Spectral moment signatures are derived from blocks of audio consisting of 512 consecutive digitized audio samples. The sampling rate may be 48 kHz in the case of an ATSC bit stream. Each block of audio samples has an overlap with its neighboring audio blocks. That is, each block of audio samples consists of 256 samples from a previous audio block and 256 new audio samples.
In the AC-3 bit stream, the 512 samples from each audio block are transformed using a MDCT into 256 real numbers which are the resulting MDCT coefficients for that block. In a qualitative sense, each of these numbers can be interpreted as representing a spectral frequency component ranging from 0 to 24 kHZ. However, they are not identical to the FFT coefficients for the same block because the 256 unique FFT coefficients are complex numbers.
The square of the magnitudes of the FFT coefficients represents the power spectrum of the audio block. A plot of the square of the MDCT coefficients and of the FFT power spectrum for the same audio block are shown as a solid line and a dashed line, respectively, in
For each audio block n, a spectral moment can be computed as follows:
where k is the frequency index, Tk is the spectral power at the frequency index k (either FFT or MDCT), and k1 and k2 represent a frequency band across which the moment is computed. In practical cases, moments computed in the frequency range of 4.3 kHZ to 6.5 kHz corresponding to a frequency index range of 45 to 70 work well for most audio signals. If this range is used in equation (2), then k1=45 and k2=70.
The spectral moment Mn is computed for each successive audio block, and the values for the moment Mn are smoothed by iterative averaging across thirty-two consecutive blocks according to the following equation:
such that, when the spectral moment Mn for the block n is computed, the smoothed output Mn−31 becomes available. Due to the overlapping nature of the blocks, the computations above are equivalent to computing a moving average across a 16×10.6=169 ms time interval.
The x-axis of
It should be noted that the AC-3 compression algorithm occasionally switches to a short block mode in which the audio block size is reduced to 256 samples of which 128 samples are from a previous block and the remaining 128 samples are new. The reason for performing this switch is to handle transients or sharp changes in the audio signal. In the AC-3 bit stream, the switch from a long block to a short block is indicated by a special bit called the block switch bit. When such a switch is detected by the reference site 24 through the use of this block switch bit, the spectral moment signature algorithm of the present invention may be arranged to create the power spectrum of a long block by appending the power spectra of two short blocks together.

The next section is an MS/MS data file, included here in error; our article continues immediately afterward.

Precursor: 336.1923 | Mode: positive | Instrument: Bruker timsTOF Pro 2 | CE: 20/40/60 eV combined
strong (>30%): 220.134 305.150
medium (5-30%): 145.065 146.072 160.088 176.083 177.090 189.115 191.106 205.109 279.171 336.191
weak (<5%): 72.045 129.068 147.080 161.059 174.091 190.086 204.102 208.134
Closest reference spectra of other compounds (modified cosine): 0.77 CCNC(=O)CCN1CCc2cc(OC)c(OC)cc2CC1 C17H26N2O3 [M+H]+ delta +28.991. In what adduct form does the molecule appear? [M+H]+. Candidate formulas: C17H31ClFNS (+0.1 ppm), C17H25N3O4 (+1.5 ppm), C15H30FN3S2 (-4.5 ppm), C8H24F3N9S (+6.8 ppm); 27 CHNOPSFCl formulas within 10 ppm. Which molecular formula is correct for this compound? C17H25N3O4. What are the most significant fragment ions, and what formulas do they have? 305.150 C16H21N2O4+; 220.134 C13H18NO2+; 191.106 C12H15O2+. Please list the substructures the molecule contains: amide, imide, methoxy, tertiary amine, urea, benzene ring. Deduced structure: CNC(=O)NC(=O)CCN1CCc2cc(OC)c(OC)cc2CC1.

A spectral moment signature is extracted at each peak of the smoothed spectral moment function (such as that shown in
As suggested above, the reference signatures can be extracted at the reference site 24 as spectral moment signatures directly from the MDCT transform coefficients. On the other hand, because signatures produced from either MDCT coefficients or FFT coefficients are virtually identical, as discussed above, signatures may be produced at the site units 12 and 18 from either MDCT coefficients or FFT coefficients, whichever is more convenient and/or cost effective. Either MDCT or FFT signatures will adequately match the MDCT reference signatures if the signatures are extracted from the same audio blocks.
As discussed above, digital video broadcasting (DVB) includes the possibility of transmitting several minor channels on a single major channel. In order to non-invasively identify the major and minor channel, the analog audio output from a program being viewed may be compared with all available digital audio streams. Thus, this audio comparison has to be performed in general against several minor channels.
For this purpose, an MDCT may be used to generate the spectrum of several successive overlapping blocks of the analog audio output from the monitored receiver 104 and 108 in a manner similar to the signature extraction discussed above. This audio output is the audio of a program tuned by the appropriate monitored receiver 104 and/or 108. Typically, each block of audio has a 10 ms duration. A corresponding MDCT spectrum is also derived directly from the digital audio bit-stream associated with a DVB major-minor channel pair at the output of the auxiliary DVB scanning tuner. The block of audio from the output of the monitored receivers 104 and 108 and the block of audio from the output of the auxiliary DVB scanning tuner are considered matching if more than 80% of the slopes of the spectral pattern, i.e. the lines joining adjacent spectral peaks, match. If several consecutive audio blocks, say sixteen, indicate a match, it may be concluded that the source tuned by the monitored receivers 104 and 108 is the same as the major-minor channel combination to which the auxiliary DVB scanning tuner is set.